The Unreliable Gospel


Our most recent Mile High Ministries Staff Meeting was graced with a performance based on Mary Magdalene. The performance beautifully touched on a part of the Gospel narrative of Jesus’ resurrection that many of us tend to overlook–the fact that the men snub the first Apostle!

Mary Magdalene has an encounter with the Resurrected Christ. Hers is the first of all the encounters! Jesus trusts her with the message–perhaps knowing the biases of the men in the group. Predictably, the men hear her words and refuse to believe her–something that 2,000 years later, many women are still forced to endure.

This narrative sent my mind racing with a question. How often does God embed our invitations to see and embrace the Gospel directly in the center of our own biases? Joseph’s first invitation to believe the Good News was through a young unmarried woman claiming her pregnancy was the result of a miracle rather than infidelity. For the men in the Samaritan village, the invitation came through a woman who was most certainly shamed within her community. For the Disciples, the invitation came from a woman most likely marginalized by the men in the group.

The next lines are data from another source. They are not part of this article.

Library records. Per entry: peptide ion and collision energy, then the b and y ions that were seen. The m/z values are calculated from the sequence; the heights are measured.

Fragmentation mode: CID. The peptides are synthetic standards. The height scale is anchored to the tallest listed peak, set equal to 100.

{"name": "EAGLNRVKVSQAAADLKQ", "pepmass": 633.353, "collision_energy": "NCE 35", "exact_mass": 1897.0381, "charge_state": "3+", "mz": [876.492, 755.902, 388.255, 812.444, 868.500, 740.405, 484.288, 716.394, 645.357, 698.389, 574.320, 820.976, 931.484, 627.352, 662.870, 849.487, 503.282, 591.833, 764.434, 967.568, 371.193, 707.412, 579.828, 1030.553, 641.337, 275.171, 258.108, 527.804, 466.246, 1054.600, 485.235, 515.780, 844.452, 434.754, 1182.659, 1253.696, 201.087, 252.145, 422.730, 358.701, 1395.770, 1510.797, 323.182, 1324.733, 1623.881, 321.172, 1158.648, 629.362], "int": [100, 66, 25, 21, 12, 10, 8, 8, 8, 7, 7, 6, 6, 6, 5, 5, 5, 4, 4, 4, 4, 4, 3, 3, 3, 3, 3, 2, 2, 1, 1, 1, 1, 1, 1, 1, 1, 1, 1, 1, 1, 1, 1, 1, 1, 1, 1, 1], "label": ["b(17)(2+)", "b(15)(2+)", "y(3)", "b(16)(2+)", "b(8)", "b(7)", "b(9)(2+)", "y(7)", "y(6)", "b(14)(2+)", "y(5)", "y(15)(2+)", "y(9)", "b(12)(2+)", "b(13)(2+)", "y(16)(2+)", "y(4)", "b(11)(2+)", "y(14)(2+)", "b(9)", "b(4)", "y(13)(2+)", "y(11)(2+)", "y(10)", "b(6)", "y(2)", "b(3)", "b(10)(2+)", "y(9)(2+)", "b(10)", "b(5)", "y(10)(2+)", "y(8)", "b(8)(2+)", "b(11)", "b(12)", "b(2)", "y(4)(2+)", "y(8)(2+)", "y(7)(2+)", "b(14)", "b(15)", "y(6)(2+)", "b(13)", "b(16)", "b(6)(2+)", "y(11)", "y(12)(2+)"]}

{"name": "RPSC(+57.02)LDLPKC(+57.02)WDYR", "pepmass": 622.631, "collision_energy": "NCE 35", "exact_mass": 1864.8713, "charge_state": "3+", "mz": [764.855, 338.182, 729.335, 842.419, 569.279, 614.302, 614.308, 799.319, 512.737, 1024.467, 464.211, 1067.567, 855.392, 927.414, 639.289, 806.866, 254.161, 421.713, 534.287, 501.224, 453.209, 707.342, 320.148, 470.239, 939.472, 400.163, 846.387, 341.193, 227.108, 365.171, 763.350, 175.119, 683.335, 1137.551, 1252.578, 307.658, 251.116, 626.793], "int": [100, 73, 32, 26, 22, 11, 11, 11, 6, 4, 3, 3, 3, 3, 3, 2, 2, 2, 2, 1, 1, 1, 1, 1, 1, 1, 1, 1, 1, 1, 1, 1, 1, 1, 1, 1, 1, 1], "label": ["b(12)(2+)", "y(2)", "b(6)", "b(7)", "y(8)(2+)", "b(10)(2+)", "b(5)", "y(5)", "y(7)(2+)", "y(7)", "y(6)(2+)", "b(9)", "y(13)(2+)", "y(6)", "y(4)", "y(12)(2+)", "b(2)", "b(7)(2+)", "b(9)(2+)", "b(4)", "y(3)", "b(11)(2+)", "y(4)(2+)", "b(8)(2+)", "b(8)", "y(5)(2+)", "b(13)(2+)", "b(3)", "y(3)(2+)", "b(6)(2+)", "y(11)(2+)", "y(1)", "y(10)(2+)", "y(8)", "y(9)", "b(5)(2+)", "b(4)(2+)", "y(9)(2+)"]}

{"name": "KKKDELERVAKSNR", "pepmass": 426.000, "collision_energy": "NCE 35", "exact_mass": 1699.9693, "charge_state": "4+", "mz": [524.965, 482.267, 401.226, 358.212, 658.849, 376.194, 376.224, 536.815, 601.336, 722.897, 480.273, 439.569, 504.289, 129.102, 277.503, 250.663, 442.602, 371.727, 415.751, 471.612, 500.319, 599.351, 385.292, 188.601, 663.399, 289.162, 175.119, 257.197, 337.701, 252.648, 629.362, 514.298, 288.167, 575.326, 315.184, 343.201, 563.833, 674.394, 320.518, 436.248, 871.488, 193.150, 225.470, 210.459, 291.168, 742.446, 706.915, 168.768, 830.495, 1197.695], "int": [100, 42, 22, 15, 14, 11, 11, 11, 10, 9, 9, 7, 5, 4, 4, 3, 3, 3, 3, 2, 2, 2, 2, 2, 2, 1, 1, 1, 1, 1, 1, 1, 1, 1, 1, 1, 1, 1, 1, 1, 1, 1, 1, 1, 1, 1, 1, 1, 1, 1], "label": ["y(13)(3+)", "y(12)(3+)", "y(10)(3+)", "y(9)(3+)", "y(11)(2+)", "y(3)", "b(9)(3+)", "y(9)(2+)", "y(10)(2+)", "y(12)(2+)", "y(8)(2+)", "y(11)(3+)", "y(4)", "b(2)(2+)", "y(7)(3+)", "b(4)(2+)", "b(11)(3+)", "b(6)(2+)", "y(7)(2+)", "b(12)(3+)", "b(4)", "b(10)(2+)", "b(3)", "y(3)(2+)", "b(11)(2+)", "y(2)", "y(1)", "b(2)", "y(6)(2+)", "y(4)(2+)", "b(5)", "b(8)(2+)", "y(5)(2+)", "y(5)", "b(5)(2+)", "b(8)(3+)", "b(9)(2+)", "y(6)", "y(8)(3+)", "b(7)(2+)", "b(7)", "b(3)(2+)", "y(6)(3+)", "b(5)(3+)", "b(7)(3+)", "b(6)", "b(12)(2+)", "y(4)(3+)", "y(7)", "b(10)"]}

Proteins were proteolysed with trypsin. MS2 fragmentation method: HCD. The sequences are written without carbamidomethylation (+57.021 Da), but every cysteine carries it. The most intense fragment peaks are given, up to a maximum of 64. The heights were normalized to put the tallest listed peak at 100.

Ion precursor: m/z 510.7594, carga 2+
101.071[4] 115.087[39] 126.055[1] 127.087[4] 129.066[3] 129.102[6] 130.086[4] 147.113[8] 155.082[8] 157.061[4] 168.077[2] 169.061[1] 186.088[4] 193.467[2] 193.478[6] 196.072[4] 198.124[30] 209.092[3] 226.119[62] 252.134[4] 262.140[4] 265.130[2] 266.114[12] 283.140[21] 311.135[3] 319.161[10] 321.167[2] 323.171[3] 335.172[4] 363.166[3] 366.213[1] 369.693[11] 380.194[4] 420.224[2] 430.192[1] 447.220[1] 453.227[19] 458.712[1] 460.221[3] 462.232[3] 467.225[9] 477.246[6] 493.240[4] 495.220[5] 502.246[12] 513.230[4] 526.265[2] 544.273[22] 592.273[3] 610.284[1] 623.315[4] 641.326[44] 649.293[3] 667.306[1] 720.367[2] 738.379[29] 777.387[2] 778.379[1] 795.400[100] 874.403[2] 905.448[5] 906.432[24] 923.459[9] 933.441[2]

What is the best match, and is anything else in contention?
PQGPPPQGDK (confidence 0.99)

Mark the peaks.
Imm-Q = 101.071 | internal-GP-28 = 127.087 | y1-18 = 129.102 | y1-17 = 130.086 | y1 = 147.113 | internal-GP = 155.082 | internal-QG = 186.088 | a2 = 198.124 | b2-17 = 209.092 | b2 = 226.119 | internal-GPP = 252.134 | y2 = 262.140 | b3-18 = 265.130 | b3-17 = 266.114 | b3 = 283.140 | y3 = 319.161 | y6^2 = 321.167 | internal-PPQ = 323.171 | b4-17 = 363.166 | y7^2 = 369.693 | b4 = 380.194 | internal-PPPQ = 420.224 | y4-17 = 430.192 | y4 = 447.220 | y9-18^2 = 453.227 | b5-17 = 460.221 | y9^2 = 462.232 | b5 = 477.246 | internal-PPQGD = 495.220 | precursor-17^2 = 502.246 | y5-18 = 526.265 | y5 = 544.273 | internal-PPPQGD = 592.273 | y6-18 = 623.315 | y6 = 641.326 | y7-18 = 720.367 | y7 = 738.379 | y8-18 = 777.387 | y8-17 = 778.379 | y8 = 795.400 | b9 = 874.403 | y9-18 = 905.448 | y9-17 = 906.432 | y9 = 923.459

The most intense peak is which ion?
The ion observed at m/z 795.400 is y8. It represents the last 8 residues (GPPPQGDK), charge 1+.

Maybe the Disciples refused to believe that Jesus would choose to appear to a woman first. That seemed to go against the belief of the day that men were more reliable and had greater access to God. Yet Jesus makes the intentional choice to send the Proclamation of His resurrection with the one labeled “unreliable”. Perhaps He was sending–along with that proclamation–an invitation to put their biases aside and receive the Apostle standing before them.

What biases do you hold on to? Maybe it’s the same for you. Maybe your bias prevents you from hearing the Good News proclaimed from the women around you. Homosexuals? Black Lives Matter activists? Liberals? Conservatives? The Homeless? Immigrants? Children? Felons? Drug Addicts?

The Bible does little to comfort us in this regard. There seems to be a very good chance that your invitations to hear and embrace the Gospel will come straight through the heart of your own biases. God seems to favor this. Maybe God is a cosmic jokester. Or maybe God recognizes our need to face our biases, let go of them, and simply listen.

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